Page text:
On the other hand, if you grew up around scarcity, you might find yourself living so large as if there is no tomorrow. “With the scarcity mentality, you will easily find yourself spending too much unnecessarily, living the YOLO philosophy, and living from paycheck to paycheck,” says Beatrice.

“One of the ripple effects of these two extreme mentalities is that you may have no savings, investments, passive income streams or side hustles to survive on should you lose your primary income.”

This is the subtle admission that was recently made by singer Sanaipei Tande on NTV. Ms. Tande may have taken too much comfort in the monthly salary she got from her radio job. She lived well in a rented apartment house that cost her Sh. 55,000 per month.

Then in August 2015, she suddenly lost her job and found herself working as a karaoke singer at a club along Moi Avenue. She earned Sh. 10,000 for singing from 8 to 11pm.

“I’d have to go to the balcony first to check if it was safe to leave the club, cross the street and get to my car. Sometimes I’d not get paid at all and other times I would get half the pay,” she said.

In 2016, without a home, Ms. Tande rented a lodging where she could sleep after her karaoke gigs. “As I drove home, which was the lodging, I used to park my car and just break down, and ask myself ‘How did I get here? How did I get to sleeping in a lodging earning Sh. 10,000 after so much abuse?’” she said. Eventually, she moved back to her parents’ home.

Half empty, half full

According to Mindy Crary, a personal finance coach and the author of Personal Finance that Doesn’t Suck, you will never be able to have a beneficial relationship with your money unless you are willing to create a healthy relationship with it.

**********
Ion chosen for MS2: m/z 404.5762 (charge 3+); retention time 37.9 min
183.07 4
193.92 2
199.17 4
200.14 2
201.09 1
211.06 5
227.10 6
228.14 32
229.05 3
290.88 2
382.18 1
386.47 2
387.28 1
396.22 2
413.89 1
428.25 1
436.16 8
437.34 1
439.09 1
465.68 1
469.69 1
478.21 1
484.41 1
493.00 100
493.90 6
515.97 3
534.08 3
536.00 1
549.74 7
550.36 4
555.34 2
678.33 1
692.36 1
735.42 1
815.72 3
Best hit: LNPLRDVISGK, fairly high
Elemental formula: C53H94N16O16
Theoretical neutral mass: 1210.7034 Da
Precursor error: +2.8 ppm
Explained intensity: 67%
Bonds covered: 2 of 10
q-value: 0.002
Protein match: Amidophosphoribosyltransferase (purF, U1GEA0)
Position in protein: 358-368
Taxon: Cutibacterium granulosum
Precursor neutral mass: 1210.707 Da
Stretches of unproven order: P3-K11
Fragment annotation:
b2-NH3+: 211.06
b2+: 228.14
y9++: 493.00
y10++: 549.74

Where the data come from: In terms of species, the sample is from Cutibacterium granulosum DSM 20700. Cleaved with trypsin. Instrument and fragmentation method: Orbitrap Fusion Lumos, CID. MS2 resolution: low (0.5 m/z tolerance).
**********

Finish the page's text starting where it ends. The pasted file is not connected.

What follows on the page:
“This requires you to make a choice and invest yourself in your money, and consistently show honour in the manner you handle and relate with your cash,” she says.

This is echoed by Tonny Robbins, an entrepreneur, financial coach and the author of Money: Master The Game, the first step you need to take is to start associating with people who see the glass as half full instead of half empty.

Robbins says that the scarcity mentality has the tendency to rub off on people. This means that the more ties you sustain with persons who have a scarcity mentality, the less likely you will be to overcome it.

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“The quality of a person’s financial life is most often a direct reflection of the expectations of those in his social groups,” he says.

Quick Takeaway

According to Klontz, there are four basic money scripts that describe the relationship people have with money in adulthood. Which one describes you the most?

  • The money worshipper: This is the person who glorifies money, and believes that if they had more money than they have now, all their problems would be over. This is also the person who’d be willing to do anything for money.
  • The money status chaser: This is the person who believes that their money is a reflection of their self-worth, esteem, social standing, and net worth.
  • The money vigilante: This type of person is very cautious about money. He or she doesn’t spend on impulse, doesn’t spend if there is no plan or budget, and is very strict about acquisition and repayment of debt.
  • The money avoidant: This is the person who likes to distance themselves from money. By practicing avoidance, this person ends up undermining their own financial well-being.